To recap the end of Paris Fashion Week, we round up our five favourite presentations by Roger Vivier, Christian Louboutin, Louis Vuitton, Loewe and Isabel Marant
Eight months ago, COVID-19 was hot on the heels of Paris Fashion Week, the last, huge-scale international event to occur before the virus threw us all for a loop and upended our lives. With global lockdowns still occurring and the fate of international travel still uncertain, it is unclear what the fashion industry’s role is in this current economic climate.
After all, fashion is about fantasy, but what happens when dreams have to be put on hold because survival comes first? But here we are, a season later, with the industry still soldiering on, showcasing that there is still strength and power in beauty. And like a phoenix rising from the ashes, the industry has proven that creativity can still thrive even in the most unique of situations.
While not all brands have chosen to stage physical shows for their own reasons, it seemed like many were keen for things to go back to normal. “During lockdown we were all stuck at home, unable to go outside. I was missing it a lot,”says Julien Dossena, creative director of Paco Rabanne. “You know, you build the fantasy of what you miss.”
This has given rise to the presence of ‘phygital’ shows; experimental formats that blend both physical and digital elements. Presentations that mixed in the intimacy of real-life and the live showings that many designers heavily believed in, but with a new, digital twist. And as a way to engage the show-goers who weren’t able to fly in.
While the pandemic has certainly taken its toll on the industry as a whole, it is clear that those who prevail with true ingenuity will come out of this crisis much stronger. With social distancing being a global (and mandatory) theme, brands have had to find new and innovative ways to connect with audiences through a screen, and still create beautiful clothes that we will want to wear after quarantine is over.
While the mood this fashion week might be sombre, the spirit is still strong. As designers push the envelope and the limitations of what can be done, we take a look at some of our favourite fashion presentations this season, and the refreshing ways that designers have chosen to showcase them.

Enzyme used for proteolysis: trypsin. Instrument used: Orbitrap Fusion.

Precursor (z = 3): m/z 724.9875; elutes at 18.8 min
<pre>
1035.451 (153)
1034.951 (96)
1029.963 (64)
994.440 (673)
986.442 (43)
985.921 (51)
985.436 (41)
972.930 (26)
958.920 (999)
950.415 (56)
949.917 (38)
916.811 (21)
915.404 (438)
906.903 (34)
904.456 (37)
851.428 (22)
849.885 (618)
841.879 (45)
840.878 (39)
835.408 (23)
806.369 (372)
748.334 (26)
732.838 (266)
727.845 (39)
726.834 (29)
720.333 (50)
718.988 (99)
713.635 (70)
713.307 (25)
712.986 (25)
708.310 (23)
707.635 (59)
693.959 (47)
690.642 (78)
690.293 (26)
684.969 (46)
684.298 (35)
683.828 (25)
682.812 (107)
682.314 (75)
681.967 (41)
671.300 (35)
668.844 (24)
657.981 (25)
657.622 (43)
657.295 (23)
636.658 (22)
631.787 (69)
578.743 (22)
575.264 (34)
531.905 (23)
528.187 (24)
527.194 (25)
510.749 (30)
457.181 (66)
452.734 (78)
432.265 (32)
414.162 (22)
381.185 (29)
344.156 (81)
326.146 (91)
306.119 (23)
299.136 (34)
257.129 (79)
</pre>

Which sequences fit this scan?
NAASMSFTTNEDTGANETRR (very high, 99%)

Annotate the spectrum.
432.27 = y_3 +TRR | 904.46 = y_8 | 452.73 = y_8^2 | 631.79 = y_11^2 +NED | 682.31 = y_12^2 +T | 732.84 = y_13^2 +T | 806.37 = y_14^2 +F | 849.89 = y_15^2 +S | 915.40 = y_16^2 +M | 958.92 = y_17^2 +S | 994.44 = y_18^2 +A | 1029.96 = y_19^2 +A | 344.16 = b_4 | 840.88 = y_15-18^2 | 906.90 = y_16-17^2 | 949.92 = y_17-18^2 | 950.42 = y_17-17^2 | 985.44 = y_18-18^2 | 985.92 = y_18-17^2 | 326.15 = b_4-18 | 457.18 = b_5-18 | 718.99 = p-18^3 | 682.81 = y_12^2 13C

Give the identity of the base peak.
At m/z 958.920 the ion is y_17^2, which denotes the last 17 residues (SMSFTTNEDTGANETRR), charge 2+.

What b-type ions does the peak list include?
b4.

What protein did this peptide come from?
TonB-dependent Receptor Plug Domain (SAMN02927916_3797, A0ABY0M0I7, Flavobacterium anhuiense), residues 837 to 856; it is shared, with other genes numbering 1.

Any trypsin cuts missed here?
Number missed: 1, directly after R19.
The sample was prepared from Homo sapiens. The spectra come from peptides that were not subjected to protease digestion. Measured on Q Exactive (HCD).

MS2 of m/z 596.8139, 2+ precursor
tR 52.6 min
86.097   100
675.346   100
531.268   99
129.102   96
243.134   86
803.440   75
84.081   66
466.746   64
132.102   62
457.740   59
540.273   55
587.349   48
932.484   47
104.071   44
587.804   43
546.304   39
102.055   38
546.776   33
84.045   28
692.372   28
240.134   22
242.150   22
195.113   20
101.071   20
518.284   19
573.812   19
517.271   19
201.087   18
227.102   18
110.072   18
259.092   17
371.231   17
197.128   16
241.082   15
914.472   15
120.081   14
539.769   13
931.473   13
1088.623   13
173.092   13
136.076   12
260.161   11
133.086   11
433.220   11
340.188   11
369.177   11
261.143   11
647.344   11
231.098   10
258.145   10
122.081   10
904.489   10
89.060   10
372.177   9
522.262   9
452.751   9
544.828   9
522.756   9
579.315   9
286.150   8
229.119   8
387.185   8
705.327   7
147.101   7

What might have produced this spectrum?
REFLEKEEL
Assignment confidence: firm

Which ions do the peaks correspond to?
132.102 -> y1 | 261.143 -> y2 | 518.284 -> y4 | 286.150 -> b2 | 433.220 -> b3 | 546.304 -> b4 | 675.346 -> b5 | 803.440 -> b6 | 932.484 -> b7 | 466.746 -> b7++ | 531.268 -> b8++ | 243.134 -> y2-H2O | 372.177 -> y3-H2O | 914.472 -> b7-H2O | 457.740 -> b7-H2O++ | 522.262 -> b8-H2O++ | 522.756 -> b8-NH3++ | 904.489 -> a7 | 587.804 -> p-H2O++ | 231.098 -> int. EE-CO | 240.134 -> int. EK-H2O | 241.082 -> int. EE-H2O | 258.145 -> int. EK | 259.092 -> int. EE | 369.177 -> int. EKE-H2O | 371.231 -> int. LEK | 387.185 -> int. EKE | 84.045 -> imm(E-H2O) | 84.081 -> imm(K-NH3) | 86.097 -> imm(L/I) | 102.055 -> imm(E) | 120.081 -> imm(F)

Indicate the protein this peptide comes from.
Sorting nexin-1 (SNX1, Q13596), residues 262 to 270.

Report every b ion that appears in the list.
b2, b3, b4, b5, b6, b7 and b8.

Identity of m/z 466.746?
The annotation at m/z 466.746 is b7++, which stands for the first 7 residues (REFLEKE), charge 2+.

View this post on Instagram
HOTEL VIVIER CINÉMATHÈQUE, hosted by multi-awarded French actress @Isabelle.Huppert, the first #RogerVivier interactive movie imagined by Creative Director @GherardoFelloni to present Spring/Summer 2021. Play THE GAME now via link in bio. #SS21 #PFW #HotelVivier #IsabelleHuppert #GherardoFelloni Creative Direction: @GherardoFelloni Director: @NicolangeloGelormini Written & created by: @Genny_Ferlopez Stylist: @ElisaNalin_ Music: @Makai_Space
Roger Vivier’s Hotel Vivier Cinémathèqe
Ever since Gherardo Felloni was appointed as creative director of Roger Vivier, he has wasted no time creating fantastical press presentations at Paris Fashion Week. His Hotel Vivier events invite guests to immerse themselves into a world that is both theatrical and beautiful.
This season, Felloni has chosen a different medium to draw in his viewers, this time in the form of Hotel Vivier Cinémathèqe, an interactive movie as imagined by him. Starring Isabelle Huppert, the movie is a mysterious and surrealist choose-your-own-adventure type of story, allowing viewers to dictate the fate of the French actress. Think Stephen King’s The Shining, but a lot more colourful, and definitely way more fashion.
If you get all the answers right, you’ll win access to view Roger Vivier’s latest collection. But if you lose, then Huppert gets stuck in the hotel forever. (Well, not really, but you know what we mean.)
View this post on Instagram
LOEWE SS21 Show-on-the-Wall A set of different elements to be individually assembled by the recipient freezes the fashion content on a wall, in real size. The Show-on-the-Wall is a sum of different actions, all actively carried out by the recipient, which bring the spectator closer to the clothing. Posters featuring the looks and accessories arrive in an oversized artist’s portfolio, one of its faces screenprinted with an image by Steven Meisel, previously published by Vogue Italia in 1999. Accompanied by a series of tools including a canvas tool bag, a roll of wallpaper designed by artist Anthea Hamilton, a roll of wallpaper borders depicting all the looks from the collection, wallpaper glue, a brush, scissors, a ceramic disc infused with Beetroot scent and a catalogue raisonné. "The Show-on-the-Wall is derived from the idea that the SS21 Women’s collection was created remotely and rethinks how we contextualize fashion in this moment. While we are in a situation where travel is restricted we invite the viewer to interact and be creative." – Jonathan Anderson, creative director Creative direction by @Jonathan.Anderson and @MMparisdotcom Photography @Atome #LOEWE #LOEWESS21
Last season, in lieu of a fashion show, Loewe sent out a box set called Show-in-a-Box that would allow members of the press to slowly construct their own show with cut-out paper components. For spring/summer 2021, creative director Jonathan Anderson skipped a physical showing again in preference of another box set, aptly titled Show-on-the-Wall.